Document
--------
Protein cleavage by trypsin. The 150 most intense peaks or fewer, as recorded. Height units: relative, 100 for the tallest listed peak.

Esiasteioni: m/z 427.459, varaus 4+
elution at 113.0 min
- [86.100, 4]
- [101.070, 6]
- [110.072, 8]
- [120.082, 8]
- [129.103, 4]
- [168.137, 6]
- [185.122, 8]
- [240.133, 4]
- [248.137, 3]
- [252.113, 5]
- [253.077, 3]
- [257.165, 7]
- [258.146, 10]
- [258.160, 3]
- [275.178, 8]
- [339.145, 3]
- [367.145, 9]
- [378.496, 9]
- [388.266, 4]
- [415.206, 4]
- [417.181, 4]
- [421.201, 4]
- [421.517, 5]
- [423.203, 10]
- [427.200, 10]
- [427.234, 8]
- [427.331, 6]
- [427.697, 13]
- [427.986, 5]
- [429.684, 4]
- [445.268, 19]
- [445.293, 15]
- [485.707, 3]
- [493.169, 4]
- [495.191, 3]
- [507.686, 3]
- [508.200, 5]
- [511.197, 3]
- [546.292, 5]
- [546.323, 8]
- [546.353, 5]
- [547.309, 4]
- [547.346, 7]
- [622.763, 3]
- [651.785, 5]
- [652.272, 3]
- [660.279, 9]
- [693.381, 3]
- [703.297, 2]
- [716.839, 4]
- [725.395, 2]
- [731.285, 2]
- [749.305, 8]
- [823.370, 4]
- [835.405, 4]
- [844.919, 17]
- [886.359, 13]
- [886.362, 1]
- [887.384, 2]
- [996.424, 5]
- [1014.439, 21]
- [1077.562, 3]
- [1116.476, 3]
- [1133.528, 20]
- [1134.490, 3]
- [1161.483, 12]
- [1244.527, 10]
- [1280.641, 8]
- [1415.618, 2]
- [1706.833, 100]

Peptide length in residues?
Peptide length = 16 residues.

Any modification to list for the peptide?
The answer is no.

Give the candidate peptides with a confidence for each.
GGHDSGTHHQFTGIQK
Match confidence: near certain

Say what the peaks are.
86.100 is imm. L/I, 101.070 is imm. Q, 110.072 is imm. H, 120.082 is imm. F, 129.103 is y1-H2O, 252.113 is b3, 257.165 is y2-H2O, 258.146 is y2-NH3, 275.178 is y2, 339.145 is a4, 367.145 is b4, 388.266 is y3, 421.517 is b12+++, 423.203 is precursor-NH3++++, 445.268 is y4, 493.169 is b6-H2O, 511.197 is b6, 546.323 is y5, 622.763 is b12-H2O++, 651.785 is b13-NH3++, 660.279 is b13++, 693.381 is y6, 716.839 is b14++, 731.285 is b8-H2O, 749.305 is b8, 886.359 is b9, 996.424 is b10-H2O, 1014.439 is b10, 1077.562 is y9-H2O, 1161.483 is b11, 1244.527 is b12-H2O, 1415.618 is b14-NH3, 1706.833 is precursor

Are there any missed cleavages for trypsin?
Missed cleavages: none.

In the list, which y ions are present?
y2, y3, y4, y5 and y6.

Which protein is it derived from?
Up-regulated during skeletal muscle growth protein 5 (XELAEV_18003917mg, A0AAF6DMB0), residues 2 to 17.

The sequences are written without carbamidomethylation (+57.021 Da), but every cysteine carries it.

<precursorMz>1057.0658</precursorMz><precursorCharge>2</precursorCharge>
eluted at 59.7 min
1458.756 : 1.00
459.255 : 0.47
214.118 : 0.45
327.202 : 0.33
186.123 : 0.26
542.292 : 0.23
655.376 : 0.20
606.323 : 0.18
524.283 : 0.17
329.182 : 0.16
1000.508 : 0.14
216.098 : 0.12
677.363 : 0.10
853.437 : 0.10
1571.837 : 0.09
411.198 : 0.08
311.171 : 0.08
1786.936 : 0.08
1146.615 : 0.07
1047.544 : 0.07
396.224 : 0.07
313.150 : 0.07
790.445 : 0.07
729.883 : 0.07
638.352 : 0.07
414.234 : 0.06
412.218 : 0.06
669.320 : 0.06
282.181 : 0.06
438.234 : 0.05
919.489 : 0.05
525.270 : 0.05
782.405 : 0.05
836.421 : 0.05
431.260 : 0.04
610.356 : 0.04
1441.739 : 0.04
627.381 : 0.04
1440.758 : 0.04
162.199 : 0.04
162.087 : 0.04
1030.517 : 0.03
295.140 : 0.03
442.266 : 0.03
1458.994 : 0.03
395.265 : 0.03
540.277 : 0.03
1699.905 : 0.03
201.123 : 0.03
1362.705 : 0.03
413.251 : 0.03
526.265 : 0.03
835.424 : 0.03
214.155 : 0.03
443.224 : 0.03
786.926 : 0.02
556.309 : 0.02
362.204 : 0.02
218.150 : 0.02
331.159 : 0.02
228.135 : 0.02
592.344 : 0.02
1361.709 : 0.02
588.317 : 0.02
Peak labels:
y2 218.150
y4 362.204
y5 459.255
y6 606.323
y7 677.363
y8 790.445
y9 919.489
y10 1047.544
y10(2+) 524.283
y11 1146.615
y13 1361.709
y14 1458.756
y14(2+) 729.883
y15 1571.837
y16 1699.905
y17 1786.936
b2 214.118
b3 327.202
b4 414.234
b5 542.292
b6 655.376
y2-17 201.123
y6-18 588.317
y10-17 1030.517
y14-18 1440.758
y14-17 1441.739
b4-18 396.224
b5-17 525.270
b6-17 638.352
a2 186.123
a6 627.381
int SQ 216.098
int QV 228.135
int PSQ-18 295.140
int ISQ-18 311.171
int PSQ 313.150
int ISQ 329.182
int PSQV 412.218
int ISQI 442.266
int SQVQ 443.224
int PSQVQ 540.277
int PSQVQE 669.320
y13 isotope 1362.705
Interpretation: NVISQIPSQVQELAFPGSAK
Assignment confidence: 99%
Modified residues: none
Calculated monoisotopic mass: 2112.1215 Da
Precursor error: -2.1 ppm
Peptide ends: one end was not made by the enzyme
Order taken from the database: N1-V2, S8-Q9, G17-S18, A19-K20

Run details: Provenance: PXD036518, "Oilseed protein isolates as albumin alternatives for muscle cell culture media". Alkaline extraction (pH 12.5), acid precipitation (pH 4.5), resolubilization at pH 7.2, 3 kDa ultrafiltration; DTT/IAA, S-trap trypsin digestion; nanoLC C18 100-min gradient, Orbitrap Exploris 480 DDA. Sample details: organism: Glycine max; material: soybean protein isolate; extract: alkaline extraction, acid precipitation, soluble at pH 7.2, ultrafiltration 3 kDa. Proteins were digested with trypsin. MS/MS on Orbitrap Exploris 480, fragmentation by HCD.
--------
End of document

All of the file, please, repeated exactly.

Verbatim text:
Protein cleavage by trypsin. The 150 most intense peaks or fewer, as recorded. Height units: relative, 100 for the tallest listed peak.

Esiasteioni: m/z 427.459, varaus 4+
elution at 113.0 min
- [86.100, 4]
- [101.070, 6]
- [110.072, 8]
- [120.082, 8]
- [129.103, 4]
- [168.137, 6]
- [185.122, 8]
- [240.133, 4]
- [248.137, 3]
- [252.113, 5]
- [253.077, 3]
- [257.165, 7]
- [258.146, 10]
- [258.160, 3]
- [275.178, 8]
- [339.145, 3]
- [367.145, 9]
- [378.496, 9]
- [388.266, 4]
- [415.206, 4]
- [417.181, 4]
- [421.201, 4]
- [421.517, 5]
- [423.203, 10]
- [427.200, 10]
- [427.234, 8]
- [427.331, 6]
- [427.697, 13]
- [427.986, 5]
- [429.684, 4]
- [445.268, 19]
- [445.293, 15]
- [485.707, 3]
- [493.169, 4]
- [495.191, 3]
- [507.686, 3]
- [508.200, 5]
- [511.197, 3]
- [546.292, 5]
- [546.323, 8]
- [546.353, 5]
- [547.309, 4]
- [547.346, 7]
- [622.763, 3]
- [651.785, 5]
- [652.272, 3]
- [660.279, 9]
- [693.381, 3]
- [703.297, 2]
- [716.839, 4]
- [725.395, 2]
- [731.285, 2]
- [749.305, 8]
- [823.370, 4]
- [835.405, 4]
- [844.919, 17]
- [886.359, 13]
- [886.362, 1]
- [887.384, 2]
- [996.424, 5]
- [1014.439, 21]
- [1077.562, 3]
- [1116.476, 3]
- [1133.528, 20]
- [1134.490, 3]
- [1161.483, 12]
- [1244.527, 10]
- [1280.641, 8]
- [1415.618, 2]
- [1706.833, 100]

Peptide length in residues?
Peptide length = 16 residues.

Any modification to list for the peptide?
The answer is no.

Give the candidate peptides with a confidence for each.
GGHDSGTHHQFTGIQK
Match confidence: near certain

Say what the peaks are.
86.100 is imm. L/I, 101.070 is imm. Q, 110.072 is imm. H, 120.082 is imm. F, 129.103 is y1-H2O, 252.113 is b3, 257.165 is y2-H2O, 258.146 is y2-NH3, 275.178 is y2, 339.145 is a4, 367.145 is b4, 388.266 is y3, 421.517 is b12+++, 423.203 is precursor-NH3++++, 445.268 is y4, 493.169 is b6-H2O, 511.197 is b6, 546.323 is y5, 622.763 is b12-H2O++, 651.785 is b13-NH3++, 660.279 is b13++, 693.381 is y6, 716.839 is b14++, 731.285 is b8-H2O, 749.305 is b8, 886.359 is b9, 996.424 is b10-H2O, 1014.439 is b10, 1077.562 is y9-H2O, 1161.483 is b11, 1244.527 is b12-H2O, 1415.618 is b14-NH3, 1706.833 is precursor

Are there any missed cleavages for trypsin?
Missed cleavages: none.

In the list, which y ions are present?
y2, y3, y4, y5 and y6.

Which protein is it derived from?
Up-regulated during skeletal muscle growth protein 5 (XELAEV_18003917mg, A0AAF6DMB0), residues 2 to 17.

The sequences are written without carbamidomethylation (+57.021 Da), but every cysteine carries it.

<precursorMz>1057.0658</precursorMz><precursorCharge>2</precursorCharge>
eluted at 59.7 min
1458.756 : 1.00
459.255 : 0.47
214.118 : 0.45
327.202 : 0.33
186.123 : 0.26
542.292 : 0.23
655.376 : 0.20
606.323 : 0.18
524.283 : 0.17
329.182 : 0.16
1000.508 : 0.14
216.098 : 0.12
677.363 : 0.10
853.437 : 0.10
1571.837 : 0.09
411.198 : 0.08
311.171 : 0.08
1786.936 : 0.08
1146.615 : 0.07
1047.544 : 0.07
396.224 : 0.07
313.150 : 0.07
790.445 : 0.07
729.883 : 0.07
638.352 : 0.07
414.234 : 0.06
412.218 : 0.06
669.320 : 0.06
282.181 : 0.06
438.234 : 0.05
919.489 : 0.05
525.270 : 0.05
782.405 : 0.05
836.421 : 0.05
431.260 : 0.04
610.356 : 0.04
1441.739 : 0.04
627.381 : 0.04
1440.758 : 0.04
162.199 : 0.04
162.087 : 0.04
1030.517 : 0.03
295.140 : 0.03
442.266 : 0.03
1458.994 : 0.03
395.265 : 0.03
540.277 : 0.03
1699.905 : 0.03
201.123 : 0.03
1362.705 : 0.03
413.251 : 0.03
526.265 : 0.03
835.424 : 0.03
214.155 : 0.03
443.224 : 0.03
786.926 : 0.02
556.309 : 0.02
362.204 : 0.02
218.150 : 0.02
331.159 : 0.02
228.135 : 0.02
592.344 : 0.02
1361.709 : 0.02
588.317 : 0.02
Peak labels:
y2 218.150
y4 362.204
y5 459.255
y6 606.323
y7 677.363
y8 790.445
y9 919.489
y10 1047.544
y10(2+) 524.283
y11 1146.615
y13 1361.709
y14 1458.756
y14(2+) 729.883
y15 1571.837
y16 1699.905
y17 1786.936
b2 214.118
b3 327.202
b4 414.234
b5 542.292
b6 655.376
y2-17 201.123
y6-18 588.317
y10-17 1030.517
y14-18 1440.758
y14-17 1441.739
b4-18 396.224
b5-17 525.270
b6-17 638.352
a2 186.123
a6 627.381
int SQ 216.098
int QV 228.135
int PSQ-18 295.140
int ISQ-18 311.171
int PSQ 313.150
int ISQ 329.182
int PSQV 412.218
int ISQI 442.266
int SQVQ 443.224
int PSQVQ 540.277
int PSQVQE 669.320
y13 isotope 1362.705
Interpretation: NVISQIPSQVQELAFPGSAK
Assignment confidence: 99%
Modified residues: none
Calculated monoisotopic mass: 2112.1215 Da
Precursor error: -2.1 ppm
Peptide ends: one end was not made by the enzyme
Order taken from the database: N1-V2, S8-Q9, G17-S18, A19-K20

Run details: Provenance: PXD036518, "Oilseed protein isolates as albumin alternatives for muscle cell culture media". Alkaline extraction (pH 12.5), acid precipitation (pH 4.5), resolubilization at pH 7.2, 3 kDa ultrafiltration; DTT/IAA, S-trap trypsin digestion; nanoLC C18 100-min gradient, Orbitrap Exploris 480 DDA. Sample details: organism: Glycine max; material: soybean protein isolate; extract: alkaline extraction, acid precipitation, soluble at pH 7.2, ultrafiltration 3 kDa. Proteins were digested with trypsin. MS/MS on Orbitrap Exploris 480, fragmentation by HCD.